UNT Research, Volume 18, 2009 Page: 31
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Yahgan people," Rozzi says. "Yahgan knowledge of the local envi-
ronment is being lost as their language and ecological practices are
replaced by global culture."
Recently, the Omora Foundation received $500,000 from
the Chilean Office for Development to develop in partnership with
UNT and UMAG the concept of "Tourism With a Hand-Lens."
The innovative research project, involving several UNT philoso-
phy, science and art faculty and students, will result in a series of
Last year, researchers with the UNT-Chile program reported
in Frontiers in Ecology, the leading ecological journal, that the Cape
Horn region represents less than 0.01 percent of the Earth's
land surface but is home to more than 5 percent of the world's
bryophytes, or nonvascular plants like mosses. In the project's
"Miniature Forests of Cape Horn," citizens and tourists are learn-
ing to appreciate the beauty and ecological value of the mosses,
lichens and liverworts through guided tours.
Rozzi says the project, which is being used as a model for
other research, includes not only scientific research and education
of the public through guided ecological activities, but also conser-
vation on site, such as in the building of a miniature forests garden
for the tours.
"This project brings research and conservation together with
biodiversity, transferring it into ecotourism activities and educa-
tion; it's not abstract," Rozzi says.
As tourism is the fastest-growing industry in Chile, he says
the advantage of developing specific ecotourism experiences is
economic as well as ecological.
"Tourists spend money at hotels, and the guided tours help
them understand this sub-Antarctic research and appreciate a flo-
ristic diversity that was previously overlooked, while keeping their
footprints limited to smaller, concentrated areas," he says.
UNT Chilean doctoral student Tamara Contador, who
earned her bachelor's degree in biology from UNT in 2006, is
studying the fauna of these miniature forests, focusing on the ecol-
ogy of freshwater insects in the Robalo River watershed, which
provides drinking water for Puerto Williams. Working with James
Kennedy, a regular instructor of the "Tracing Darwin's Path"
courses, Contador will move to the field station for a year. Her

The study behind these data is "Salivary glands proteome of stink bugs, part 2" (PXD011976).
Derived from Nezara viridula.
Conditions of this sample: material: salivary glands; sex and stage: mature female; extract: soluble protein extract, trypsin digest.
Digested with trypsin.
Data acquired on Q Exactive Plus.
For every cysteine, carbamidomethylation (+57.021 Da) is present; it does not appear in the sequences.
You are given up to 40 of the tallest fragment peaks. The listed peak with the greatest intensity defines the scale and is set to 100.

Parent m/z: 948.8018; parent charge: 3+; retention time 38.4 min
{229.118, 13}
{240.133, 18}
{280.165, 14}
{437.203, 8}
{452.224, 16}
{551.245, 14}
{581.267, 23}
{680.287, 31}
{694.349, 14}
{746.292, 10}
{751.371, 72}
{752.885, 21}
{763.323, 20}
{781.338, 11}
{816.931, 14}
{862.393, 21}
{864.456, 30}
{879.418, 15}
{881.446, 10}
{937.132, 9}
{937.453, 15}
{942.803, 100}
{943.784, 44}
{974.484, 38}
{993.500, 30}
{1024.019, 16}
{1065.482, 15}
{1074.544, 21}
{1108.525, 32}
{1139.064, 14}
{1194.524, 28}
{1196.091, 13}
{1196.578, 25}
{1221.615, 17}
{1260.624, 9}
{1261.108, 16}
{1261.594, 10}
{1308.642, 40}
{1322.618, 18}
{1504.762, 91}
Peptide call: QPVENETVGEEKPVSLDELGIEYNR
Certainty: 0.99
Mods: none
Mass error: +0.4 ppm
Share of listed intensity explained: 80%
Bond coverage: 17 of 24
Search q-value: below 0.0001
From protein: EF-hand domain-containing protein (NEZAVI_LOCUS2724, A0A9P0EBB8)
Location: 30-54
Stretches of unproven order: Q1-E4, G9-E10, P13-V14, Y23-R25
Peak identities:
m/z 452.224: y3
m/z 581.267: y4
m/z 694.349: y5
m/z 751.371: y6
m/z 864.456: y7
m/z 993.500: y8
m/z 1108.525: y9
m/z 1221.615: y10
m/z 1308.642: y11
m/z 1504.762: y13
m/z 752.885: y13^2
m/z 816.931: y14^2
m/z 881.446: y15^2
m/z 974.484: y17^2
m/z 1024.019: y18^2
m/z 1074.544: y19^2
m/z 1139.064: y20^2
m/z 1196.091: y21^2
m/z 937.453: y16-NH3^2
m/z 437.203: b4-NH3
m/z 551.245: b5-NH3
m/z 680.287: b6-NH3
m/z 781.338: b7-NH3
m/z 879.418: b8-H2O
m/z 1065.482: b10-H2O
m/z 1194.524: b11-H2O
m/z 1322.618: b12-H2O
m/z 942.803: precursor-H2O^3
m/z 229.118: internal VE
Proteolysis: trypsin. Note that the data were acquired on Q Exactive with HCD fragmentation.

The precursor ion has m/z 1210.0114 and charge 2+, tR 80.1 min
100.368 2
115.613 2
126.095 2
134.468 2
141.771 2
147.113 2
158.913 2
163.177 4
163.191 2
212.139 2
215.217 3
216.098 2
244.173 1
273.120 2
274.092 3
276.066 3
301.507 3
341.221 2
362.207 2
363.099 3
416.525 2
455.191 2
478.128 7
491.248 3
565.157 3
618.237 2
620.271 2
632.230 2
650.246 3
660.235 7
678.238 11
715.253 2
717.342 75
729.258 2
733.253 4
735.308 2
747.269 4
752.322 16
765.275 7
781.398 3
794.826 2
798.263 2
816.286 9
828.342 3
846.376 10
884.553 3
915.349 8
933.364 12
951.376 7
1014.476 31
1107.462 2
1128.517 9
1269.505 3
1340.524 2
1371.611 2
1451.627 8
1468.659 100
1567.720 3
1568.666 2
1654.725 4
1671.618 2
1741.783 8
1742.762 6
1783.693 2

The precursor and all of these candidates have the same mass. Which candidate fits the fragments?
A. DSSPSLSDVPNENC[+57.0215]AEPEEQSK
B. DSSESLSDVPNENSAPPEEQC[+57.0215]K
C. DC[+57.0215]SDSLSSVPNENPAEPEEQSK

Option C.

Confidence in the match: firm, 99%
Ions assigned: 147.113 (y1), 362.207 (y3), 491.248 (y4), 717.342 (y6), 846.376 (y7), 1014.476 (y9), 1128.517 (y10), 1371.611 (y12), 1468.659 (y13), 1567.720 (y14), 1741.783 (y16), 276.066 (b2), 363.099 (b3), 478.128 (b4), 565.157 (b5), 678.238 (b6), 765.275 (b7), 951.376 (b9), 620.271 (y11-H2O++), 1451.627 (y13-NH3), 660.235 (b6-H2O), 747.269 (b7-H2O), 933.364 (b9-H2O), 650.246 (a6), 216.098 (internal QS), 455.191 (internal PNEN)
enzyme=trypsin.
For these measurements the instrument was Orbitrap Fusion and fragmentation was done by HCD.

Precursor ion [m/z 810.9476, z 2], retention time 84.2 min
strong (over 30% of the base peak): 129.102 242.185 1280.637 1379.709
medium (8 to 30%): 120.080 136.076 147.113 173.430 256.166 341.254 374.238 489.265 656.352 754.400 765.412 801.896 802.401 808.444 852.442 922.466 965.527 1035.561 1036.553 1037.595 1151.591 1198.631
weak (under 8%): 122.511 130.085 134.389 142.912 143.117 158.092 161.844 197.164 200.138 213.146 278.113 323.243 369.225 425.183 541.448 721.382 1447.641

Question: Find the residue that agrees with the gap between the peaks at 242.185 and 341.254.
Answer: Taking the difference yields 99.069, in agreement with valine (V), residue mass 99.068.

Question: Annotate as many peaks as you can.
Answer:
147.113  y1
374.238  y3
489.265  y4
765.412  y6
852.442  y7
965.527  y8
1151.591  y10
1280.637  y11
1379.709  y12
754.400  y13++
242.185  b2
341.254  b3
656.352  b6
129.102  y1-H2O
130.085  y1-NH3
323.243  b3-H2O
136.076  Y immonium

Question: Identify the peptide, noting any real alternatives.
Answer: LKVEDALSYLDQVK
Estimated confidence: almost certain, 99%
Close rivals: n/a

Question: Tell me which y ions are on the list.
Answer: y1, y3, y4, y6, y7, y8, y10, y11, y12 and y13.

dissertation is part of a larger plan to disclose the richness of sub-
Antarctic freshwater insects and translate scientific findings into
ecotourism and conservation activities.
For Alexandria Poole, a philosophy and environmental science
graduate student, the field station is a practicum for theoretical and
applied research projects. She is studying international biocultural
conservation efforts and ecological education through ecotourism,
educational programs and policy in Chile.
"I hope to help society re-engage the natural world in a way
that will fortify our communities and culture, but also lessen the
damage we are doing to the environment," Poole says.
As an interdisciplinary, international initiative, UNT's Chile
Sub-Antarctic Biocultural Conservation Program will continue to
build opportunities with UMAG - the southernmost university
in the world - through the inauguration of a joint office for the
program at the central campus in Punta Arenas, Chile. In collabo-
ration with the Center for Environmental Philosophy, professors
are producing bilingual editions of journals and books with plans
for a future UNT-UMAG dual degree program including online
courses, video conferencing and semester-long exchanges.
"Global issues don't stop at boundaries of a country," says
Kennedy, professor of biological sciences and director of the Elm
Fork Education Center and Natural Heritage Museum. "Besides
the neat science we're doing, it's about the collaborations we're
creating and the international experiences our students and the
Chilean students are getting."
The UNT-Chile Field Station is making investments for the
future, not only for researchers, local citizens and the environment,
but for the students.
"Through UNT's innovations in field environmental science
and philosophy, I expect our students to become leaders of the
biocultural events around the world," Rozzi says. "My hope is
that we not just integrate philosophy, art and biology, but we also
contribute to conservation in high-latitude habitats threatened by
"By 'changing the lenses' through which we view not only the
problems but also the beauty of the landscapes, our future leaders
- together with the local people, the government, the little
plants - can make a difference." I
Through the Cape Horn Biosphere Reserve's "miniature for-
ests," citizens and tourists learn the ecological and aesthetic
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